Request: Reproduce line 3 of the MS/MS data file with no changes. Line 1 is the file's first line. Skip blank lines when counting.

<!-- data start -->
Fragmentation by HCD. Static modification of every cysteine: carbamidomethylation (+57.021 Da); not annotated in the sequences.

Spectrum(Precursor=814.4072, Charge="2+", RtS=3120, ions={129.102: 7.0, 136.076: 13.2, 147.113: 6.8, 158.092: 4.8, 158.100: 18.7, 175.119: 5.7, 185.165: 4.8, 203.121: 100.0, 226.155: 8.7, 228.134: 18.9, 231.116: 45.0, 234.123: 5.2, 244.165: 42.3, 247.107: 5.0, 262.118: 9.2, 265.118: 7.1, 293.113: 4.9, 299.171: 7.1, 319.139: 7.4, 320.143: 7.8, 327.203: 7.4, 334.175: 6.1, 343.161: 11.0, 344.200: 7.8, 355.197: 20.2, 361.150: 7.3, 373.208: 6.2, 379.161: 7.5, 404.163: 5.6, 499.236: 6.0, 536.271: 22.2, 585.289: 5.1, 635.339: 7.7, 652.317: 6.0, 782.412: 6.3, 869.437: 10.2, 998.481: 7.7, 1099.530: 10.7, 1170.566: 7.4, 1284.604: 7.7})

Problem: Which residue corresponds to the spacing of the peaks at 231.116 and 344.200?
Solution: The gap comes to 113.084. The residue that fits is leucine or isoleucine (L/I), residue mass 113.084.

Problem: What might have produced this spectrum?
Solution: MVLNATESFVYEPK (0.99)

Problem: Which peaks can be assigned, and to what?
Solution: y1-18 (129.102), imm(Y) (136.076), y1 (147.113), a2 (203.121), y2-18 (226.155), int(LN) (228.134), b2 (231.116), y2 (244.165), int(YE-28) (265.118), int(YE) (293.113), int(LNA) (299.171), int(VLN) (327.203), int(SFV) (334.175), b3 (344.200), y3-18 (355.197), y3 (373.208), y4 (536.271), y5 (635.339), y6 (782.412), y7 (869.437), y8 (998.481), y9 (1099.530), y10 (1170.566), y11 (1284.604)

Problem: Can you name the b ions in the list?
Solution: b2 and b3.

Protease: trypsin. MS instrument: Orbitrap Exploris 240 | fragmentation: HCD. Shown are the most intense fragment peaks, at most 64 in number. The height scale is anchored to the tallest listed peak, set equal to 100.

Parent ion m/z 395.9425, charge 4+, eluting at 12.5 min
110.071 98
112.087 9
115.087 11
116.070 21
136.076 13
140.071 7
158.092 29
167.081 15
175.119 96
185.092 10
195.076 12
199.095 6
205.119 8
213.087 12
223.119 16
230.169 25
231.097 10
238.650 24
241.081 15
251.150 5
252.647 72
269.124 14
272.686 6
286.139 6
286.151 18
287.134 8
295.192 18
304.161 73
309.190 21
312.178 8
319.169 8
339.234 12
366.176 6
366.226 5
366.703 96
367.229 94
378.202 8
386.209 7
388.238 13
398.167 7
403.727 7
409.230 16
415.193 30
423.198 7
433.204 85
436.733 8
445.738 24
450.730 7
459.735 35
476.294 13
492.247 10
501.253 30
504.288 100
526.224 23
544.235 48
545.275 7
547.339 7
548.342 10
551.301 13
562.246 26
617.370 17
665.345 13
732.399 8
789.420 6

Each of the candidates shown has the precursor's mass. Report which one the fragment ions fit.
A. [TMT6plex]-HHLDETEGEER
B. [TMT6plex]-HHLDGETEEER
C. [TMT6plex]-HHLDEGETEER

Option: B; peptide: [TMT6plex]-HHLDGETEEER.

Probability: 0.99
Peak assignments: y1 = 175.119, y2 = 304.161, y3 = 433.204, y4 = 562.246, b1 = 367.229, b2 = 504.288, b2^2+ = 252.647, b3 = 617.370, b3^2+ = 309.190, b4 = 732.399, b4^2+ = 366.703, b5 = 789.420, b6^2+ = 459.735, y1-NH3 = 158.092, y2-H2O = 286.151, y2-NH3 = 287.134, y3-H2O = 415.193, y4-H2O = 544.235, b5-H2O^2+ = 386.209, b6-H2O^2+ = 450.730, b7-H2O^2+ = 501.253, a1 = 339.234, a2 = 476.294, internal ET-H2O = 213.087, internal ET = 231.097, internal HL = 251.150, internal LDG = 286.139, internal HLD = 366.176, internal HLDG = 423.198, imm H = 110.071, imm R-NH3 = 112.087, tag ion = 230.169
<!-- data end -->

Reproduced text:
Problem: Which residue corresponds to the spacing of the peaks at 231.116 and 344.200?